Chapter 20 ~ “A Philosophical-Anthropological Perspective on Technology” by Arnold Gehlen August 31, 2009Posted by Shon in 5369, Carter, Philosophy of Technology, TCR.
Tags: 5369, Carter, Gehlen, Philosopy of Technology, Technology, Theories of Technology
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“…the necessity for technology derives man’s organ deficiencies.”
In the beginning of Arnold Gehlen’s article, Gehlen expresses the notion that to live, man needs to build an environment that is suitable for his survival. Because of this, technology becomes not only the tools used to build said environment, but also the skills needed to create the tools.
Using Kapp’s concept of “organ projection,” Gehlen moves next to illustrate how we then interpret the tools man uses; there are three types:
–Organic substitution or replacement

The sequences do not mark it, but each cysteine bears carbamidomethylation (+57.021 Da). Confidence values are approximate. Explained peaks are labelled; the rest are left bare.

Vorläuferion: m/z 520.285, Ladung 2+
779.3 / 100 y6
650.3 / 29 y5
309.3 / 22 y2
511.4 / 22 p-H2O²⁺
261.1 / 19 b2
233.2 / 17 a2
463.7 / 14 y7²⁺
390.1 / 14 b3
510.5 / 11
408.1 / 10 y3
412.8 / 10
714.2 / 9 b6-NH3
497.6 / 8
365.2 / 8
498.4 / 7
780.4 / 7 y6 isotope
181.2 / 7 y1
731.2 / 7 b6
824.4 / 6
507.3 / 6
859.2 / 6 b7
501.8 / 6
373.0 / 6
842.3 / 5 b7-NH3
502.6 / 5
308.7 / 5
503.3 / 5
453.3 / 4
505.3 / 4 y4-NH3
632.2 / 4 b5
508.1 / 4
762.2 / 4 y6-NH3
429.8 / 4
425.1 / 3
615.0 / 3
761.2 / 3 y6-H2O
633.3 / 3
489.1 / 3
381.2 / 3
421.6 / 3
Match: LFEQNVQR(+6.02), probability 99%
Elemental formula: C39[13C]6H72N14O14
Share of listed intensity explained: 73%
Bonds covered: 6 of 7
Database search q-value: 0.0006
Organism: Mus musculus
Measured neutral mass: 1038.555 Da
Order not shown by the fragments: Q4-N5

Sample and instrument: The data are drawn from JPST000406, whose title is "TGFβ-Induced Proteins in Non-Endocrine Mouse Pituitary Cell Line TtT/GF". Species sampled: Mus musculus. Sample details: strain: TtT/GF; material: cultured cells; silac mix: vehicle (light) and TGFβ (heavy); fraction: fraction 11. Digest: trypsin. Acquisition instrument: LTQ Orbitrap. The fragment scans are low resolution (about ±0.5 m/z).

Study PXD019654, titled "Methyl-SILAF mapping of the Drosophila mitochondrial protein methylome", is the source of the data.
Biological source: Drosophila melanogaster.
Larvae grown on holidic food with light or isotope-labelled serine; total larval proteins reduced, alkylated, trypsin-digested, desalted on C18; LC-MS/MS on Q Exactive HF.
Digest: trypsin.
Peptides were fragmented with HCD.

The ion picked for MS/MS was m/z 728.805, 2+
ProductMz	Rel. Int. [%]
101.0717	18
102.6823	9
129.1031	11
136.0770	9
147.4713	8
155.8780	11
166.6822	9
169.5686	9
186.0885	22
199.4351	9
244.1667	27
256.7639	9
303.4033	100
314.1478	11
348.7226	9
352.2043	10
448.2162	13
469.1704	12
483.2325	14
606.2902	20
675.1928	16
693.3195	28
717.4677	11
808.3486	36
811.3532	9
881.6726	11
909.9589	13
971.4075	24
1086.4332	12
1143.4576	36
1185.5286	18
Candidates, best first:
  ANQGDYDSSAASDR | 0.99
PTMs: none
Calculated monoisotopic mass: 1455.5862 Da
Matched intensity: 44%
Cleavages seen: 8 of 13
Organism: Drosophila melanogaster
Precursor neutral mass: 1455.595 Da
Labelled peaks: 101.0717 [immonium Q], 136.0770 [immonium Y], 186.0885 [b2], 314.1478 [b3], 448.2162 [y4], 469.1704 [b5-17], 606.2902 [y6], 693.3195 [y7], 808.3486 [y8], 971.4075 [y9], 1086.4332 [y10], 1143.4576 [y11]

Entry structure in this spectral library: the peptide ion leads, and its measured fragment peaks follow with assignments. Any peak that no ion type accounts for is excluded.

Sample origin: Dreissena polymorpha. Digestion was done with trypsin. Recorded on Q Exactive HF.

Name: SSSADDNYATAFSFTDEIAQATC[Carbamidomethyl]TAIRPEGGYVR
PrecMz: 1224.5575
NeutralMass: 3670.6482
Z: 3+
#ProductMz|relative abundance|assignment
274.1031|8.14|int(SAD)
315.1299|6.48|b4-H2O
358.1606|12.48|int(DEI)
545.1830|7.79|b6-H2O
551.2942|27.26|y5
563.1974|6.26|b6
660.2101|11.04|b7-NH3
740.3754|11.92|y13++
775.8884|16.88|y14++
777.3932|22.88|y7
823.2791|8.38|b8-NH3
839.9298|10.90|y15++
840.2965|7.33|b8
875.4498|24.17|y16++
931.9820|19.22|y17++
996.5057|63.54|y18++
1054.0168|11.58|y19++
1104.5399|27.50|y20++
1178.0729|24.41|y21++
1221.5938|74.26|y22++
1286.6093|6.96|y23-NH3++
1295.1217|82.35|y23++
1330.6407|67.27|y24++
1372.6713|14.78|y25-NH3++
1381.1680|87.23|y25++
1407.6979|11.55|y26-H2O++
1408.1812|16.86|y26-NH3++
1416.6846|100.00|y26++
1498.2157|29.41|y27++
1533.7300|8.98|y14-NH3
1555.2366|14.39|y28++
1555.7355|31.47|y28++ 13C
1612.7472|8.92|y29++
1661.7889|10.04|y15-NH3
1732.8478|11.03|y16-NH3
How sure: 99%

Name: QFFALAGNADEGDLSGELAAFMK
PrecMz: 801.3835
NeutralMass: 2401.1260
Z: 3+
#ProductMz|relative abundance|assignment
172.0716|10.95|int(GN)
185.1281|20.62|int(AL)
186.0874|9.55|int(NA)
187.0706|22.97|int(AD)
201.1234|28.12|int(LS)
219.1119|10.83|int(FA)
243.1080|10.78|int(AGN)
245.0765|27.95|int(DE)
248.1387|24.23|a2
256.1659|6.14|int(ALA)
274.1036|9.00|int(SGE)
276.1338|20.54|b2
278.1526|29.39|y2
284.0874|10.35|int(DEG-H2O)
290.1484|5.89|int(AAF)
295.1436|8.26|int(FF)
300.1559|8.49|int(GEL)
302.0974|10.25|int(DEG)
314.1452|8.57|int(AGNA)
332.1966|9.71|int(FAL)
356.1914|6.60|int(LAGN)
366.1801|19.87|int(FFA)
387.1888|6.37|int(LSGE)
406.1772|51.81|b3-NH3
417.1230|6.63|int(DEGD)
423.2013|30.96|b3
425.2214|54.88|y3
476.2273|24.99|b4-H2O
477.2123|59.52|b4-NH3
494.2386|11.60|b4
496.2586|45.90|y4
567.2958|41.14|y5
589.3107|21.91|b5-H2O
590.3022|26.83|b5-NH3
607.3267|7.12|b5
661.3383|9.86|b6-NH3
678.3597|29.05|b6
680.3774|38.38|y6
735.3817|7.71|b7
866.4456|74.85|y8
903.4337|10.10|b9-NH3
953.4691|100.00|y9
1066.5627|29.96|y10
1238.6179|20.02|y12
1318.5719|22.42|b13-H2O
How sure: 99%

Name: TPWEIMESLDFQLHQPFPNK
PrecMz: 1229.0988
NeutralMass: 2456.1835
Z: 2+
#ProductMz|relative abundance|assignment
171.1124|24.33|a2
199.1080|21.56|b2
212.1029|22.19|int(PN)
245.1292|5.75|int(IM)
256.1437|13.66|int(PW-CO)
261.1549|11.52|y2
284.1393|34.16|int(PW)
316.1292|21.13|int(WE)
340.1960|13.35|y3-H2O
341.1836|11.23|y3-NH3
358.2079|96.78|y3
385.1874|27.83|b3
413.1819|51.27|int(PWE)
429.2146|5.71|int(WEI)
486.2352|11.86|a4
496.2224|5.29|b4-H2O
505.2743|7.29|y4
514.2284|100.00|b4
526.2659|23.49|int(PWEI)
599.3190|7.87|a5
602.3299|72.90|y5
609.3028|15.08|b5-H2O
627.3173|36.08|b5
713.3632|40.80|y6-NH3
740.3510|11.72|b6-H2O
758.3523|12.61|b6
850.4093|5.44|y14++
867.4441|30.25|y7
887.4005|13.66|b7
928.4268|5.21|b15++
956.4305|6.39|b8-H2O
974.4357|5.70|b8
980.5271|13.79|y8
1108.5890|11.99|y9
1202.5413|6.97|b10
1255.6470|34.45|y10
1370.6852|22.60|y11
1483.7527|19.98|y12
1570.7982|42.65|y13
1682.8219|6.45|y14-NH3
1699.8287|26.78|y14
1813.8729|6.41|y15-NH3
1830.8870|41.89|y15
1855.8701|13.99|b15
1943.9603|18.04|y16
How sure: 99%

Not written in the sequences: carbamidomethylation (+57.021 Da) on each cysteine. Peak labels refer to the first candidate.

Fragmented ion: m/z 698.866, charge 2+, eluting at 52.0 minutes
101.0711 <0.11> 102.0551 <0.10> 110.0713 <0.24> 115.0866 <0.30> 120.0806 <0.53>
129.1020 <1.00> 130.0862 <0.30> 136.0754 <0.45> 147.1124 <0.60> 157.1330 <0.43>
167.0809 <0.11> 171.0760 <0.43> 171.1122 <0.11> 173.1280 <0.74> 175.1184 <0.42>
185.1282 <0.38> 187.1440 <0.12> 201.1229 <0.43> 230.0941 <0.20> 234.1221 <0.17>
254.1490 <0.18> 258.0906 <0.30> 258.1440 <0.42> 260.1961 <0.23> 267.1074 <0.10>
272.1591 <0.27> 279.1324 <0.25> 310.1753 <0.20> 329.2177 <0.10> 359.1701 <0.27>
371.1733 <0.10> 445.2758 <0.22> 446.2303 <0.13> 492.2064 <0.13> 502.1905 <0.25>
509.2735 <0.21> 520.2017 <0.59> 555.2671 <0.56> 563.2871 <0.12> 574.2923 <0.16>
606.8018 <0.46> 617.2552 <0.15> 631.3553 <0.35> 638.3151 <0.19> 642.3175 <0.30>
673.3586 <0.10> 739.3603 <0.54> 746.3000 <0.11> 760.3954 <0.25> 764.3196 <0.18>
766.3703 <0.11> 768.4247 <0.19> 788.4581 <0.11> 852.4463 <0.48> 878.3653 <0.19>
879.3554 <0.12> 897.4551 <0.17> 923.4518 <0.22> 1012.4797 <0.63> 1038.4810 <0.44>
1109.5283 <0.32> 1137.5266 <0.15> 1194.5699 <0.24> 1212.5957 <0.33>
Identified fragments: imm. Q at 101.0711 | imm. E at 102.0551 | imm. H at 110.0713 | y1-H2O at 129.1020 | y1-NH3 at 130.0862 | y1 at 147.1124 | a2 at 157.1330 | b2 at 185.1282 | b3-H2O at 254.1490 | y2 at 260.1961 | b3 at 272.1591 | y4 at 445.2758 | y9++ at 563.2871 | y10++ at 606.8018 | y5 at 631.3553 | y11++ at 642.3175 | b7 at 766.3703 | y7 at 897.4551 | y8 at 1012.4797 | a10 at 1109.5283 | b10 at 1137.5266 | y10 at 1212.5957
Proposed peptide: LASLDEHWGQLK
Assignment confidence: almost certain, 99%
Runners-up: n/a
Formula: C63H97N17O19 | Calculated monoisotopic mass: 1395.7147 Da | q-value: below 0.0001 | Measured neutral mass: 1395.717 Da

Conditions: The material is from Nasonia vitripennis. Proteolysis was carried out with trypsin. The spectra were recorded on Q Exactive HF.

–Organic strengthening or improvement.
Like others we’ve read for week one, Gehlen points to a shift that occurred in the 18th century between tools and man’s purpose in using said tools. Pre-18th century, tools were a means to an end. Post-18th century, tools become part of the building of an abstract reality for man.
This article does, like other readings before it, makes me think of human freedom and ethics. In discussing technological development to date, he uses a law formulated by Hermann Schmidt, in which Schmidt sees the “objectification of human” work as a process that passes through three phases that concludes with the intellectual contribution of the subject (man) being dispensed with by technological means.
Are we at a place where we no longer control technology?
If there’s still hope to control it and to find some form of moral ground to do so, how do we go about controlling it?
Are we truly free living in a technological world in which we seem to be spiraling with loose footing?
I don’t know.